- House-made bacon from The Butcher’s Market in Raleigh, NC: Premium Meats (one of the only places I know of to get dry-aged beef) and lots of local products. Nice!
- Cheerwine, made in Salisbury, NC: An NC tradition since 1917! Cherry deliciousness, and mail-orderable. Yes.
- Texas Pete hot sauce, from Winston-Salem, NC: I bet you had no idea it wasn’t made in Texas! Surprise!
- Gravitas seasoning from Good Rub in Morrisville, NC: Not only are their seasonings delicious, they give back a portion of their profits to help local food banks. Good Rubs, indeed.
- Local onions, sweet red pepper relish, and jalapeno hoop cheese from the NC State Farmer’s Market in Raleigh, NC: Mind-bogglingly enormous with fresh seasonal produce, seasonal ornamental plants, fruit trees, annuals and perrenials, locally made products (meats/cheeses and jarred/canned/packaged products). Plus restaurants and a garden shop. Love it.
- Bone Suckin’ Mustard Sauce from Ford’s Foods in Raleigh, NC: Ford’s Foods is the co-packer for Bone Suckin’ Sauce which has been a hit in Raleigh since 1992 and now in The World sinc 1994. Seriously delicious.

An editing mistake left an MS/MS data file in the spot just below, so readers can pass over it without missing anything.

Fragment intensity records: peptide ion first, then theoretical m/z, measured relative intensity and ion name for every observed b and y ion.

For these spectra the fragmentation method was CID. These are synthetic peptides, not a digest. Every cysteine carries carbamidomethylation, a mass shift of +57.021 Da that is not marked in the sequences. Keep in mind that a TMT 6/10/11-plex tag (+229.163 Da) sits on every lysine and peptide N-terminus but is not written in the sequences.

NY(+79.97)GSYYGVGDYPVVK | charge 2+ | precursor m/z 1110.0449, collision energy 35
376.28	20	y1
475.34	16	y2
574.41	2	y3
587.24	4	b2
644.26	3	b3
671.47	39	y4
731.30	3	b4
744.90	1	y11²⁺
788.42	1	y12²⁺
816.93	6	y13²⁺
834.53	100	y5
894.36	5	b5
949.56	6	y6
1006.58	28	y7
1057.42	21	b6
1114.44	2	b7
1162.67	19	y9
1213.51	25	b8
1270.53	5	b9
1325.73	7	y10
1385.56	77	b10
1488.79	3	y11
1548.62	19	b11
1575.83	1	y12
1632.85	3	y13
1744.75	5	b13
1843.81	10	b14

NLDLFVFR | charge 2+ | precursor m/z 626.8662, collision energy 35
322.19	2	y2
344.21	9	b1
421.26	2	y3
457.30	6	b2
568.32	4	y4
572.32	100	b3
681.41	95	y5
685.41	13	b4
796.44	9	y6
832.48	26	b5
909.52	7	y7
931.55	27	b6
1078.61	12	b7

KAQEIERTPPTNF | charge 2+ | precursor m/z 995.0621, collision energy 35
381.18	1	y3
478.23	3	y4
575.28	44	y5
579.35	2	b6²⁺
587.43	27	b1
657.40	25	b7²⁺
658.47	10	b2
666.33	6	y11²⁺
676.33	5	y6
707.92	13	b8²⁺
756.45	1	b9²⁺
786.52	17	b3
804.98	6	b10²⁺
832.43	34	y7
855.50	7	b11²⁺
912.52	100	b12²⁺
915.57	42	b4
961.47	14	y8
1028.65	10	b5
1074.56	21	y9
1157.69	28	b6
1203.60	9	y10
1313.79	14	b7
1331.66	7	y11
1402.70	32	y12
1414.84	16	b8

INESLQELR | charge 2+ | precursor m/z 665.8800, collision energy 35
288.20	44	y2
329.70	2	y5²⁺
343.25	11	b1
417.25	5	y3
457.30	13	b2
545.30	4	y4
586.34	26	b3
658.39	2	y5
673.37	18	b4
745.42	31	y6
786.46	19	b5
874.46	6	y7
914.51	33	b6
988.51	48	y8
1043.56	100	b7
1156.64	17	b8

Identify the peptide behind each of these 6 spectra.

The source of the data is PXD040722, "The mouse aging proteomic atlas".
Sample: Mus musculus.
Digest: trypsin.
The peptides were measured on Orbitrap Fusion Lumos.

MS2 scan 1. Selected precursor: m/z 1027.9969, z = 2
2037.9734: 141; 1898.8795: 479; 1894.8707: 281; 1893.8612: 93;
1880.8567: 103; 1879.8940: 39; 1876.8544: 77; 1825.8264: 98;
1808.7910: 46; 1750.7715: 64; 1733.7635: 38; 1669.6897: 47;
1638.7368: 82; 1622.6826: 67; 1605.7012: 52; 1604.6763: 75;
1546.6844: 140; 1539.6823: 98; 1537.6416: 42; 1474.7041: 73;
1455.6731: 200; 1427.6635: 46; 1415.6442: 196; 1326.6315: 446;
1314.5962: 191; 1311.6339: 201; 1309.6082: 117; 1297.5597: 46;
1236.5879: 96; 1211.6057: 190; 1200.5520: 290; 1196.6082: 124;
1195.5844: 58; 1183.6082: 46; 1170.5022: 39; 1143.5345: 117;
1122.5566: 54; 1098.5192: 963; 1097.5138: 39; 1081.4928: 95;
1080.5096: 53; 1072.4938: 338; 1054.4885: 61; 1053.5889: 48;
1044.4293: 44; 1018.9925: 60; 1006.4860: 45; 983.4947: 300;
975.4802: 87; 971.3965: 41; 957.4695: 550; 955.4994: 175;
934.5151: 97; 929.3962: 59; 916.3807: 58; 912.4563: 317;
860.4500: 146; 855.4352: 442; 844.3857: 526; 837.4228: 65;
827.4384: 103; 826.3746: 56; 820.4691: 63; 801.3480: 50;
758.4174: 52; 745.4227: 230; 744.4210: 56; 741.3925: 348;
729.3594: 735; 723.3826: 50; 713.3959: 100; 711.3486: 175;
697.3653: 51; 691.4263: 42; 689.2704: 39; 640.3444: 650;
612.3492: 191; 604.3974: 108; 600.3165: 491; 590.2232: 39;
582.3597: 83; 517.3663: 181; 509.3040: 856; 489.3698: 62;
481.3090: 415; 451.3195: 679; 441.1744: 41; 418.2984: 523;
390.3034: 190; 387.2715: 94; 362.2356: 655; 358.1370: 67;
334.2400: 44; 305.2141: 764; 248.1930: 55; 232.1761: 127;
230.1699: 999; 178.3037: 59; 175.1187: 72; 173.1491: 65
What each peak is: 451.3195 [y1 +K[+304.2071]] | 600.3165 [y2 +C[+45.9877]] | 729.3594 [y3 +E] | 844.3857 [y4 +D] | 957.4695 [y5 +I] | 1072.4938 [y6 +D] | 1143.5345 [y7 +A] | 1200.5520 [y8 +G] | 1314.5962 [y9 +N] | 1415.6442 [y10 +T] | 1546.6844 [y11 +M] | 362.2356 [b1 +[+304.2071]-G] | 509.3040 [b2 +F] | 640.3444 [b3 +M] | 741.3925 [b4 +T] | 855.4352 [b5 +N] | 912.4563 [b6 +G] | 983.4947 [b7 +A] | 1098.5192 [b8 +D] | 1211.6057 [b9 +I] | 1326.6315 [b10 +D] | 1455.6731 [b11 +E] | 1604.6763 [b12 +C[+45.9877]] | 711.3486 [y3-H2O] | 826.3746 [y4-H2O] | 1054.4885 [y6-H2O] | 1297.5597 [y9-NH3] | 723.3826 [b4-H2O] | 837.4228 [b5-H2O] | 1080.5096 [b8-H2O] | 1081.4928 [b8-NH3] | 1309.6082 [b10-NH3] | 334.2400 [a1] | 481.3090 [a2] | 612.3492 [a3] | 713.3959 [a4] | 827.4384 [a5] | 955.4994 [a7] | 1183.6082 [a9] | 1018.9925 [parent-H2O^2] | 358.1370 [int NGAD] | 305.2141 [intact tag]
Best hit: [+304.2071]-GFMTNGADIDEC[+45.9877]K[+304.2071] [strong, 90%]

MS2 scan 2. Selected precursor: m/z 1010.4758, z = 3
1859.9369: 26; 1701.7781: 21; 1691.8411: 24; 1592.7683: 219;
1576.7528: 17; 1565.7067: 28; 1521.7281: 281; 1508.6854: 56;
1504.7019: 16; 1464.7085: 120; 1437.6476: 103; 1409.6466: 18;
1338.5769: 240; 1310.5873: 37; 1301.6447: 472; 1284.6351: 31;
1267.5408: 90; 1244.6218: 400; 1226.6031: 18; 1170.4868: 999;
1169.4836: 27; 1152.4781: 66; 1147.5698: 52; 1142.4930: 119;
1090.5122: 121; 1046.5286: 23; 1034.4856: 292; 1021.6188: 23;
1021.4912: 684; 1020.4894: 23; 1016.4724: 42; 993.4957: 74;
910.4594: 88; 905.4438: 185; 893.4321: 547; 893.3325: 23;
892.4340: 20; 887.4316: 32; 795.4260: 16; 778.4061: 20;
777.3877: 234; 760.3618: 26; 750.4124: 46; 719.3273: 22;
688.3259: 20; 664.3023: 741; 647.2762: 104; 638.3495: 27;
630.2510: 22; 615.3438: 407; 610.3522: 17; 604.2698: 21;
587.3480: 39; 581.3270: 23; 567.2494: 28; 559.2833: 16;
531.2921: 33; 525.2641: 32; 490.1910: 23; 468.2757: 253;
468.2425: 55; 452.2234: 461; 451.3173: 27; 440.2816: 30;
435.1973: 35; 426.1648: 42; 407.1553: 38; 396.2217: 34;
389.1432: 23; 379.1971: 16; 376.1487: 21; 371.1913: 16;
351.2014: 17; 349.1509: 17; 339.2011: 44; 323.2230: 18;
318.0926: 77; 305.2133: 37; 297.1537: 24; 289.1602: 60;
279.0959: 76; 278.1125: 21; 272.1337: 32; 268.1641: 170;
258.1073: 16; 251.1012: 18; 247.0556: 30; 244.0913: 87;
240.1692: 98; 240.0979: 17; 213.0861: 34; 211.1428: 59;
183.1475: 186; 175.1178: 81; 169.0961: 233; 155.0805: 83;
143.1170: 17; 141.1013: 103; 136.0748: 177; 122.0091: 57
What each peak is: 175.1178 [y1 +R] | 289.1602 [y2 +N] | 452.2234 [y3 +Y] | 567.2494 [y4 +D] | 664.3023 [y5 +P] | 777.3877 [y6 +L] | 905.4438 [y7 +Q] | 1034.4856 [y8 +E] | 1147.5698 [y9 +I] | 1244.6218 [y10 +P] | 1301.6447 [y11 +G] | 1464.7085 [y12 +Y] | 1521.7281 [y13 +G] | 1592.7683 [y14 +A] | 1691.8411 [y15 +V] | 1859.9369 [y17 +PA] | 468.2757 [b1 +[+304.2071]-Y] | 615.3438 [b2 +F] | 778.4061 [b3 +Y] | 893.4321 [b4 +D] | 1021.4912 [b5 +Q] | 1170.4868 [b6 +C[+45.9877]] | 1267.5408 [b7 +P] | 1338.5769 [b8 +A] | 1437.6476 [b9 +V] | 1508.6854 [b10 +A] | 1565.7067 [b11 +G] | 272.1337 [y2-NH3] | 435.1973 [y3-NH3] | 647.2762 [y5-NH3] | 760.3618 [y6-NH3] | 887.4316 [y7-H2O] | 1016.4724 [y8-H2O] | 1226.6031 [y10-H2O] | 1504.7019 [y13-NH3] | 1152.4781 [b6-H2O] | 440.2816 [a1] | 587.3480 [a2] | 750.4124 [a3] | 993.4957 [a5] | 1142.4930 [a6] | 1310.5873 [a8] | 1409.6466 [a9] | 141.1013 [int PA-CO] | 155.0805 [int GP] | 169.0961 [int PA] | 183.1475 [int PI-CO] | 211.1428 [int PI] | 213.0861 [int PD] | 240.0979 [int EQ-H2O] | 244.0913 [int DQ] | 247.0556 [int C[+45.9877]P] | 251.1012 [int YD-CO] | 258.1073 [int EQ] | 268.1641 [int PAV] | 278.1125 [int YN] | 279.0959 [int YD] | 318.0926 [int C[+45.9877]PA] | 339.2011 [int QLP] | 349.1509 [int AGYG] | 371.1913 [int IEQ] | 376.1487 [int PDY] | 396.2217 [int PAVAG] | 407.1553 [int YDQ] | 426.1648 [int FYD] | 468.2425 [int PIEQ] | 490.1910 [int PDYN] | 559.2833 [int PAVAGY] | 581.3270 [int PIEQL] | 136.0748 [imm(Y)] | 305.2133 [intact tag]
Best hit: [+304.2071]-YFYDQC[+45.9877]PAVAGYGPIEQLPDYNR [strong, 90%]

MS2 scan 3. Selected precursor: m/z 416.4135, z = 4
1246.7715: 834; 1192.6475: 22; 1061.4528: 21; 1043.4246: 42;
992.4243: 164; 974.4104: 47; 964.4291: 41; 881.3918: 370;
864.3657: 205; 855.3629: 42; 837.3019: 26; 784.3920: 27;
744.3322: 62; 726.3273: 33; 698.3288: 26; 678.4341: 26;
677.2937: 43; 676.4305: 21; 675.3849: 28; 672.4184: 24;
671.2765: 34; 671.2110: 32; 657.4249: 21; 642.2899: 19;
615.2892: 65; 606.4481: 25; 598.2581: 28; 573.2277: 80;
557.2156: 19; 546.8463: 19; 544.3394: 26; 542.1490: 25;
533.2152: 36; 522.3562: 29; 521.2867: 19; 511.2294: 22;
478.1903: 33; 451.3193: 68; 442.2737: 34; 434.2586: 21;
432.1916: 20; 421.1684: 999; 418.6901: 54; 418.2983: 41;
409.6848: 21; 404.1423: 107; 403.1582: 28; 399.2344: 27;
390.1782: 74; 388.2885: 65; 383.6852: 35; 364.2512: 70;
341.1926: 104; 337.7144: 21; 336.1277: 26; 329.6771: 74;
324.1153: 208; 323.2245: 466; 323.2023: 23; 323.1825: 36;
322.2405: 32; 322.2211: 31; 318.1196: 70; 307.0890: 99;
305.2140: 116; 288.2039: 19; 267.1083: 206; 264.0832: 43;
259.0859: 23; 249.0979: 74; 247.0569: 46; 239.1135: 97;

- Jim’s Own Barbecue Sauce from Cary, NC: Voted one of the best barbecue sauces by Southern Living. Piquant, a bit thinner than a Kansas City style sauce. My mouth is watering just thinking about it.
- Dreamy, Creamy Vinaigrette from The Little Black Dressing Company from Wallburg, NC: Tangy, sweet and delicious. Very Southern and very good as a slaw dressing. Yas.
- Signature Salt & Pepper Pickles from Miss Jenny’s Pickles in Kernersville, NC: “No Junk in our Jar” is how they sell them. All goodness. No additives. No preservatives. No high fructose corn syrup. Excellent pickles!
- Moss’ Plain White Fine Ground Cornmeal from Buffaloe Milling Company in Kittrell, NC: These guys make a ton of products: mild and hot seafood breaders, self-rising cornmeal, plain cornmeal, biscuit mix, frozen hushpuppies so you just have to fry them up at home. Nice!
And now, without further ado, Let’s Do This!